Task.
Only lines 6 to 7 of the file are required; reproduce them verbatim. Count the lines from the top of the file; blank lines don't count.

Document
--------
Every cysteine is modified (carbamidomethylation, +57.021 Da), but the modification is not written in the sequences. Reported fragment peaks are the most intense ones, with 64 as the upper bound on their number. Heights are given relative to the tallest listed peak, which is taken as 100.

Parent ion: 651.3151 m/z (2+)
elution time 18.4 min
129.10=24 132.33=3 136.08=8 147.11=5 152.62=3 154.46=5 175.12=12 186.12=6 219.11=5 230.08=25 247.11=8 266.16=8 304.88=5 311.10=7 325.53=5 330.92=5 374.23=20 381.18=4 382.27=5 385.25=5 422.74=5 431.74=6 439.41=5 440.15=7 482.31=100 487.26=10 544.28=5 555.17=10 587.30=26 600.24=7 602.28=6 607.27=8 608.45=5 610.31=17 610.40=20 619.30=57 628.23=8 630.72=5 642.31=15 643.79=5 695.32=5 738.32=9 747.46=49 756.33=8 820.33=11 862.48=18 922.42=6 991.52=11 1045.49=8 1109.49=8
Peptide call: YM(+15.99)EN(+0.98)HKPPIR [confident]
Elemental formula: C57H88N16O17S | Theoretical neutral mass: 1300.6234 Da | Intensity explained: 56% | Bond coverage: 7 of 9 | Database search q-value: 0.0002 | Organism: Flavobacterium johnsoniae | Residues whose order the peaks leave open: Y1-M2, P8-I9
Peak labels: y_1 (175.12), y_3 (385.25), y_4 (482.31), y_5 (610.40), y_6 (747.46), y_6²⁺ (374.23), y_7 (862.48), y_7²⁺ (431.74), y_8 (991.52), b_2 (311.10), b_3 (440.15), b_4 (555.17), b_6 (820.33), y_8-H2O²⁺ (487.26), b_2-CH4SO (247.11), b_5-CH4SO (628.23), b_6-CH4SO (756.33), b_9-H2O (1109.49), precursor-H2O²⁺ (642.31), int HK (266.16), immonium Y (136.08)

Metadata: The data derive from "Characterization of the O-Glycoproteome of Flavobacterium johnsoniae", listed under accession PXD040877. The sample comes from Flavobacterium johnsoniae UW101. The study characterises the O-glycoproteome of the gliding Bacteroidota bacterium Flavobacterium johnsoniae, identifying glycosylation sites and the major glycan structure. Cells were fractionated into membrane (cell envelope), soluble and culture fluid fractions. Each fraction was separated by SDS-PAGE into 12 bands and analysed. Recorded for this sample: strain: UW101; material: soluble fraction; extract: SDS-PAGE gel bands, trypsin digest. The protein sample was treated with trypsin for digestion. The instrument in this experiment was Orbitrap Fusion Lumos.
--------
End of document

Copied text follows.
Elemental formula: C57H88N16O17S | Theoretical neutral mass: 1300.6234 Da | Intensity explained: 56% | Bond coverage: 7 of 9 | Database search q-value: 0.0002 | Organism: Flavobacterium johnsoniae | Residues whose order the peaks leave open: Y1-M2, P8-I9
Peak labels: y_1 (175.12), y_3 (385.25), y_4 (482.31), y_5 (610.40), y_6 (747.46), y_6²⁺ (374.23), y_7 (862.48), y_7²⁺ (431.74), y_8 (991.52), b_2 (311.10), b_3 (440.15), b_4 (555.17), b_6 (820.33), y_8-H2O²⁺ (487.26), b_2-CH4SO (247.11), b_5-CH4SO (628.23), b_6-CH4SO (756.33), b_9-H2O (1109.49), precursor-H2O²⁺ (642.31), int HK (266.16), immonium Y (136.08)